QOTD: Darcy Burner
Pulled from this morning's Blue America chat.
It’s obvious to pretty much anyone following politics that Congress is broken. And it’s also clear that we won’t be able to make real progress on fixing our economy, on educating our kids, on climate change, or on any of our other priorities unless we fix it.
There are parts of fixing Congress that are big and hard and will take a long time. For instance, we clearly need to reverse Citizens United - the entertainment value of the Republican Presdential primary notwithstanding – and it looks as though that will take a Constitutional amendment. We need to do it, but it’s hard and it will take a long time.
Some of what we need to do, however, is much easier and quicker. When Gingrich took control of the House in 1995, he made a bunch of rules changes designed to break the institution, and we’re reaping the effects of some of those today. Reversing them would take a simple majority vote in the House.
Let me give you an example. Why do lobbyists have so much influence? Lots of people give campaign contributions; what is it that lobbyists are doing differently? Right now, most of the policy work in Congress is done by staff whose average age is 26, and who are typically covering 4-6 major policy areas each. If they’re lucky, they might really understand one of those policy areas. So when a lobbyist walks in and says, “Ok, here’s what you need to know about this bill your boss has to vote on tomorrow, here’s how your boss should vote, and here are your talking points,” and that’s the only information they’re given, of course the lobbyist will usually succeed. It wasn’t always this way: there used to be internal think tanks in the House where members would pool their resources to hire deep experts in some topic area. There were, for example, experts on nuclear nonproliferation and arms control. So if a member of Congress wanted to know how big a threat Iran’s nuclear program is, or the impact of some piece of legislation with sanctions, there were deep experts they could consult who were part of their team. Gingrich banned shared funding of staff and canned those expert staffers in order to consolidate power, and as a consequence members have to rely on lobbyists, leadership, or outside organizations like the Heritage Foundation for the information they need. That’s totally fixable – and it could conceivably be fixed in the first week of a new Congress.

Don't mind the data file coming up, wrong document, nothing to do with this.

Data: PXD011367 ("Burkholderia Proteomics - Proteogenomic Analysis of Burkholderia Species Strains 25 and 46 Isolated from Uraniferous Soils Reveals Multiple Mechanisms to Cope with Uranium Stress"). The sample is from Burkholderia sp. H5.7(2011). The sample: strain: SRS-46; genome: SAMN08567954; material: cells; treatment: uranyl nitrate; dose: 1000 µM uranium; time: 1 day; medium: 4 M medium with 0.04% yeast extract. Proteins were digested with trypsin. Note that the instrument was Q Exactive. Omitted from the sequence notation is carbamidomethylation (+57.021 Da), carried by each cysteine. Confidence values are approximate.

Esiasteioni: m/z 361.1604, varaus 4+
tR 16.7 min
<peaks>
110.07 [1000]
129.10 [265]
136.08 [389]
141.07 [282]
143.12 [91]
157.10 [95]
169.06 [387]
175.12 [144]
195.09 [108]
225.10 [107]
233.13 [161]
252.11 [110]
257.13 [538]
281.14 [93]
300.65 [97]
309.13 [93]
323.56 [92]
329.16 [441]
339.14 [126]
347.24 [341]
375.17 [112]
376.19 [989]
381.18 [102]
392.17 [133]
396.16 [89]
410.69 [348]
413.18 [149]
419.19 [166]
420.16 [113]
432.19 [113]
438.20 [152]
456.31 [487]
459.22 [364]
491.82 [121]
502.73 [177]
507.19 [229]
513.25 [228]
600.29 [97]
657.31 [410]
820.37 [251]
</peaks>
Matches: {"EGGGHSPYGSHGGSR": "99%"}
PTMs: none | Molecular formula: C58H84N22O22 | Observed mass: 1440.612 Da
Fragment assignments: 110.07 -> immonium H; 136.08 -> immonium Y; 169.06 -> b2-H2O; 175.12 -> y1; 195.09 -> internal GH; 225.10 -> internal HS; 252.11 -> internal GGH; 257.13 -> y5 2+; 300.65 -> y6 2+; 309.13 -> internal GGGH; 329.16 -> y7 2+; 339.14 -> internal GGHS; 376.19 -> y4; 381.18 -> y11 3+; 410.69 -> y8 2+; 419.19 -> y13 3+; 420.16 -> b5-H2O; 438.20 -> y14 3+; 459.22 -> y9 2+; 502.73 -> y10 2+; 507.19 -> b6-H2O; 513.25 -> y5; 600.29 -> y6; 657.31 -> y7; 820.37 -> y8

There are a whole set of changes – allow shared funding of expert staff, turn on track changes for legislation so we can see who changed what, stream online any committee hearing a lobbyist is allowed to attend – that would make Congress more transparent and accountable to the American people in meaningful ways, and which we can do quickly.
I’m running because we have to fix Congress – and I’m signing up to fix it.
You can help her do it, by donating a few buck to her campaign now so that she can prepare her ground game.
Donate to Darcy's campaign, here.